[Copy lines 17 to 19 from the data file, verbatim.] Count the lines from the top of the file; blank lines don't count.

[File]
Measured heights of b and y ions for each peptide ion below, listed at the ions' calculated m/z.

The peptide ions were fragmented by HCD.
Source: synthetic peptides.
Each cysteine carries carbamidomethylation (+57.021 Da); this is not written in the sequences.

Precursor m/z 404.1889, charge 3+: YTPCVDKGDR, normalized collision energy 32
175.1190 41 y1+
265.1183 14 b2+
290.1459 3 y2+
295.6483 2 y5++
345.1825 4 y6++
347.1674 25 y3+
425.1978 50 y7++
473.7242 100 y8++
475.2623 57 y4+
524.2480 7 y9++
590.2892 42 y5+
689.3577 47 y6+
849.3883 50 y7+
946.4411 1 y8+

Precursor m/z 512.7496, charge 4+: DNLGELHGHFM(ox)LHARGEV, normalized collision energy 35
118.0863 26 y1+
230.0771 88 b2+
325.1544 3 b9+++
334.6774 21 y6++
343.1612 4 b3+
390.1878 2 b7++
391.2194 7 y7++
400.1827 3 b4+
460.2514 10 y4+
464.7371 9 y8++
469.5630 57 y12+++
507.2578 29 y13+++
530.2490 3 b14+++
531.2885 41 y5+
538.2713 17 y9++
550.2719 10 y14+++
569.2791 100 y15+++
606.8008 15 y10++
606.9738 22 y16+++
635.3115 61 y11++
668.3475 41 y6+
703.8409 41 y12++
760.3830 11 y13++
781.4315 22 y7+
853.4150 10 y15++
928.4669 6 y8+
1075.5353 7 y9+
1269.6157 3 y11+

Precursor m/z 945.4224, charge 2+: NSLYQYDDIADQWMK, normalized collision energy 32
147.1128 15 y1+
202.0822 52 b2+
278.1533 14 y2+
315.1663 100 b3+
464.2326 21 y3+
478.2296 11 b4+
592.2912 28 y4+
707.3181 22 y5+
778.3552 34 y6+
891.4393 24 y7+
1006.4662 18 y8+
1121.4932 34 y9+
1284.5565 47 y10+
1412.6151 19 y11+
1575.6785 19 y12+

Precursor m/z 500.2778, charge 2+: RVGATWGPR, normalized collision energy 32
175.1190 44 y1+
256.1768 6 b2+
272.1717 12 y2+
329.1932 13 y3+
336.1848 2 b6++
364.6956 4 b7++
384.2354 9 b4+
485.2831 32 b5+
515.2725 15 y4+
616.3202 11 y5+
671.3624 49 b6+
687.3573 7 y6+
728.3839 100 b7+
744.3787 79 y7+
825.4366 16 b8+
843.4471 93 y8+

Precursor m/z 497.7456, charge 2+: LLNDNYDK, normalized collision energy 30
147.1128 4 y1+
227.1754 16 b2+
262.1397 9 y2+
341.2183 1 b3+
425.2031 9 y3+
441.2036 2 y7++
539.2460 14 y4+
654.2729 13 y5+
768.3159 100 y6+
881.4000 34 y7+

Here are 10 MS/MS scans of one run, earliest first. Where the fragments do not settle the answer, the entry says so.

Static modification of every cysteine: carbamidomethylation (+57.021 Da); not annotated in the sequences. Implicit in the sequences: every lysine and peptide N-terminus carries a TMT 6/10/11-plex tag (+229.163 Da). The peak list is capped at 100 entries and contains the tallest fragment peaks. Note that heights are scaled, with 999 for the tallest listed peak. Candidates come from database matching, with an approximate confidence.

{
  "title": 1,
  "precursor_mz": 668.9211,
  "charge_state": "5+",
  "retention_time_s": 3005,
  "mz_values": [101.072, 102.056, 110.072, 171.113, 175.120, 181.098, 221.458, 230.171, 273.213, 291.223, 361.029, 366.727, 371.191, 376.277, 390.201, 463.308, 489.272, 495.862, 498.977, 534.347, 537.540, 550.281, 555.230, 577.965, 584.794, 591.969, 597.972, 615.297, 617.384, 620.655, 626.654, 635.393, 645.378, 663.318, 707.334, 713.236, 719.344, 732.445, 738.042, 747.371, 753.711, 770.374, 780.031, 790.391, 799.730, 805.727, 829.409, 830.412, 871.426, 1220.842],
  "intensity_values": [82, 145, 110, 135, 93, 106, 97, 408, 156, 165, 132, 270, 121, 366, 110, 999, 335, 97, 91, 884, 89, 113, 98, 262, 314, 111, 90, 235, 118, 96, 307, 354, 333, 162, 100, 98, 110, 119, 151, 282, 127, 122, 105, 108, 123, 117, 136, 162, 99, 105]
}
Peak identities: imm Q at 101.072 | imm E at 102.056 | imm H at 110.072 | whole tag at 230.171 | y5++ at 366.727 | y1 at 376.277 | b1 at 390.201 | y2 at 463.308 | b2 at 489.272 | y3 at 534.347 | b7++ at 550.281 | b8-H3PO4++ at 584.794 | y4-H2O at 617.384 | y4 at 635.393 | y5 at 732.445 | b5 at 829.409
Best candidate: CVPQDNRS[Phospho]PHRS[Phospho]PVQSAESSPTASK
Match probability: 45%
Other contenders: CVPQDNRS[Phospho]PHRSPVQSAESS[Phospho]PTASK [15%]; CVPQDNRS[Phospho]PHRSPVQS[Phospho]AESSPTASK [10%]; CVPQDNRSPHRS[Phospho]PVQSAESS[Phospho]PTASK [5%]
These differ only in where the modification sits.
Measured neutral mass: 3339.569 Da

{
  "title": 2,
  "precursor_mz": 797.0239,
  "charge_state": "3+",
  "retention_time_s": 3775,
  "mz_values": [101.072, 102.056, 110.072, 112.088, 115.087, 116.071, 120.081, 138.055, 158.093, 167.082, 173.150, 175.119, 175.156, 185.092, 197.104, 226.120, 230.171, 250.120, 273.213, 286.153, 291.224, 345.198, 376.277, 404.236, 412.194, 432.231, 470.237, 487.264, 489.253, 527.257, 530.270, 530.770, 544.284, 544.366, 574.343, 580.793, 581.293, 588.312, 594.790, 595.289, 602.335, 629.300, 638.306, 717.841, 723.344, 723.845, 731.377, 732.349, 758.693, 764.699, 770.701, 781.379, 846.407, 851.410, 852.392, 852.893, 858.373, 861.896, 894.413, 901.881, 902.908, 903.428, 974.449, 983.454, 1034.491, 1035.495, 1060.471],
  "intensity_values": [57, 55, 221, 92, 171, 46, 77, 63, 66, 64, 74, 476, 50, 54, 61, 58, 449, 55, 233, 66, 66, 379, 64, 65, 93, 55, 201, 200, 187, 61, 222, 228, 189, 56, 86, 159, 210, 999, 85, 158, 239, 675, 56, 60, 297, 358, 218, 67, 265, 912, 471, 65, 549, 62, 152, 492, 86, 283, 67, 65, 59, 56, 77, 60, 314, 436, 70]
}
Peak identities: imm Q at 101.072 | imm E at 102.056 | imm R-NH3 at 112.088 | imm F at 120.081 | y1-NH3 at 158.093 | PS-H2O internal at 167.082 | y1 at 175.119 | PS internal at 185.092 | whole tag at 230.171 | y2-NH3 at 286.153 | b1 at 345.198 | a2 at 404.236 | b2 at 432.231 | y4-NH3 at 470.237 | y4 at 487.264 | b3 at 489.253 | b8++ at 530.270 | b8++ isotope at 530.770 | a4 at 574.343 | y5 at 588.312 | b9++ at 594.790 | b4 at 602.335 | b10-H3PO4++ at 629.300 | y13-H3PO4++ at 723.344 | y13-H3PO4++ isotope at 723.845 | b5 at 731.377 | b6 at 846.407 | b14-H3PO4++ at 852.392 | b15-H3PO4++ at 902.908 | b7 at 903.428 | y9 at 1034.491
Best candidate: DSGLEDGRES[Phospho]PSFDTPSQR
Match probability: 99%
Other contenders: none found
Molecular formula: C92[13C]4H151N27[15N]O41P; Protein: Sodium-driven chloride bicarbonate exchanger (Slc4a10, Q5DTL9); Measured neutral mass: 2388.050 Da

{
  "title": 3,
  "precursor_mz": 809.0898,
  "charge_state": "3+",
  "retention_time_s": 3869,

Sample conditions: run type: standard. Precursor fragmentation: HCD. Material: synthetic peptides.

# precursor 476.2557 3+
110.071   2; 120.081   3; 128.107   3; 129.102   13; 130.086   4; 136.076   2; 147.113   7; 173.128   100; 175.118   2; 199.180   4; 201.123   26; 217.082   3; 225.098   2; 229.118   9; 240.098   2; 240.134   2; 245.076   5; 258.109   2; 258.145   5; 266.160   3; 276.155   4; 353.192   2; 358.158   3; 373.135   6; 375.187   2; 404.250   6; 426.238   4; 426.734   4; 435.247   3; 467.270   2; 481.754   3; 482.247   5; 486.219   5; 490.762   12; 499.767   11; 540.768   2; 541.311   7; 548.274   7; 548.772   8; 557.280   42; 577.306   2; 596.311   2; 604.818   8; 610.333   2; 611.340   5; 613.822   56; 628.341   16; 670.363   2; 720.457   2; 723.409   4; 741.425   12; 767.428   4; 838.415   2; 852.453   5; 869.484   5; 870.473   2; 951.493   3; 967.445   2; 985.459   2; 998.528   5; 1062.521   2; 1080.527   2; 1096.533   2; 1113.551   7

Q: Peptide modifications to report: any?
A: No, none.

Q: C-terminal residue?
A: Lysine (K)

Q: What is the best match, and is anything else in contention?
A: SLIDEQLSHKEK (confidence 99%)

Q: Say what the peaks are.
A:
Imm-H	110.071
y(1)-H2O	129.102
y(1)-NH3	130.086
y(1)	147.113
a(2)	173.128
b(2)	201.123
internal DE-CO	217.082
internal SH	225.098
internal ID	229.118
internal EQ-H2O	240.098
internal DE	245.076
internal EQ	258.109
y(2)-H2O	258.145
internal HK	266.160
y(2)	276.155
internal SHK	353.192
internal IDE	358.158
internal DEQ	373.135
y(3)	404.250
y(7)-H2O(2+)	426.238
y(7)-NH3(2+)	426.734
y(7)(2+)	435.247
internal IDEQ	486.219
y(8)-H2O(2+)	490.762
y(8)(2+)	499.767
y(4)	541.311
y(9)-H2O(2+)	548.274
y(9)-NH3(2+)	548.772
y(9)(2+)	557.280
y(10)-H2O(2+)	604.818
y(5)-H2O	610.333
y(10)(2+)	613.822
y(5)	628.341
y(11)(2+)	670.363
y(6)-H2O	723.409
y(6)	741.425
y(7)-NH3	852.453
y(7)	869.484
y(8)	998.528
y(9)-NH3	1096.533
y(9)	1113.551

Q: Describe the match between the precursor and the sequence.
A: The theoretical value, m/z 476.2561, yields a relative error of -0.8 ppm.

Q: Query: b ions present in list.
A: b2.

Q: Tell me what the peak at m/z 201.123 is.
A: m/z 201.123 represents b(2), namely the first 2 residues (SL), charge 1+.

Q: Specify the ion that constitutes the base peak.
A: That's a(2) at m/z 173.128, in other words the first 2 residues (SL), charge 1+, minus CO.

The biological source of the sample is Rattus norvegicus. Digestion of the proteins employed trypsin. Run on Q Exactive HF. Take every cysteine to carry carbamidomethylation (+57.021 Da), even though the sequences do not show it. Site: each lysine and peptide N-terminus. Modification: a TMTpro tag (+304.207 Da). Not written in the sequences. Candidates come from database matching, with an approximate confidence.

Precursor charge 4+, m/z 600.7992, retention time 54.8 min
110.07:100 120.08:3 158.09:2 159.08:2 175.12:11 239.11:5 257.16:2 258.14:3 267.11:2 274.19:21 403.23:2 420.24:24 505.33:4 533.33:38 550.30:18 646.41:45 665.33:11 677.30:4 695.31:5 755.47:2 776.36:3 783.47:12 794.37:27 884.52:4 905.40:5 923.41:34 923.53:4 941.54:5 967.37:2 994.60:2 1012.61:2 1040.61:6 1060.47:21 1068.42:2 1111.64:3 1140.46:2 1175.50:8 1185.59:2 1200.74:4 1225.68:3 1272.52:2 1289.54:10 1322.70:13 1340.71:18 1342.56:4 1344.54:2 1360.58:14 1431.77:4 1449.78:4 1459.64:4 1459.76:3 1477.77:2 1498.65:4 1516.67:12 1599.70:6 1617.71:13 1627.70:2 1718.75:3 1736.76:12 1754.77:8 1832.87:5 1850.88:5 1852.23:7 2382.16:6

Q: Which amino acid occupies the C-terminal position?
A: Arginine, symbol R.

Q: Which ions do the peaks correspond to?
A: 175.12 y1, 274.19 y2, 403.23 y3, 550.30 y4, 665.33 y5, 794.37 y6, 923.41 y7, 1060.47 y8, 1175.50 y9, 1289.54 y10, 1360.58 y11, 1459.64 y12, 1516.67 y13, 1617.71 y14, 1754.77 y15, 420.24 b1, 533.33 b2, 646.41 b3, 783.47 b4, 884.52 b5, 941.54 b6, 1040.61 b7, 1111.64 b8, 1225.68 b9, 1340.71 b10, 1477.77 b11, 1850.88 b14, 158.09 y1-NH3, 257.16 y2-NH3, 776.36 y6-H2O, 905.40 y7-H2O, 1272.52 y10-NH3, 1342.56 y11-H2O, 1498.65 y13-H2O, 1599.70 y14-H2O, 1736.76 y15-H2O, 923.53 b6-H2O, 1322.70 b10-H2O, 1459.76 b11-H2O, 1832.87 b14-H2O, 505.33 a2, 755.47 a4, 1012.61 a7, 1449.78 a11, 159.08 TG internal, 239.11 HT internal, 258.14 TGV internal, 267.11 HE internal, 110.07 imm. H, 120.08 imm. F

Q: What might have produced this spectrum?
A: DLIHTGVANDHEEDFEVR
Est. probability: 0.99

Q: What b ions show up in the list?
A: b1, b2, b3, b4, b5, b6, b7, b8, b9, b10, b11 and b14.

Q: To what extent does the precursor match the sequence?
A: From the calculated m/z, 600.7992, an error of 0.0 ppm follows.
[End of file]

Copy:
689.3577 47 y6+
849.3883 50 y7+
946.4411 1 y8+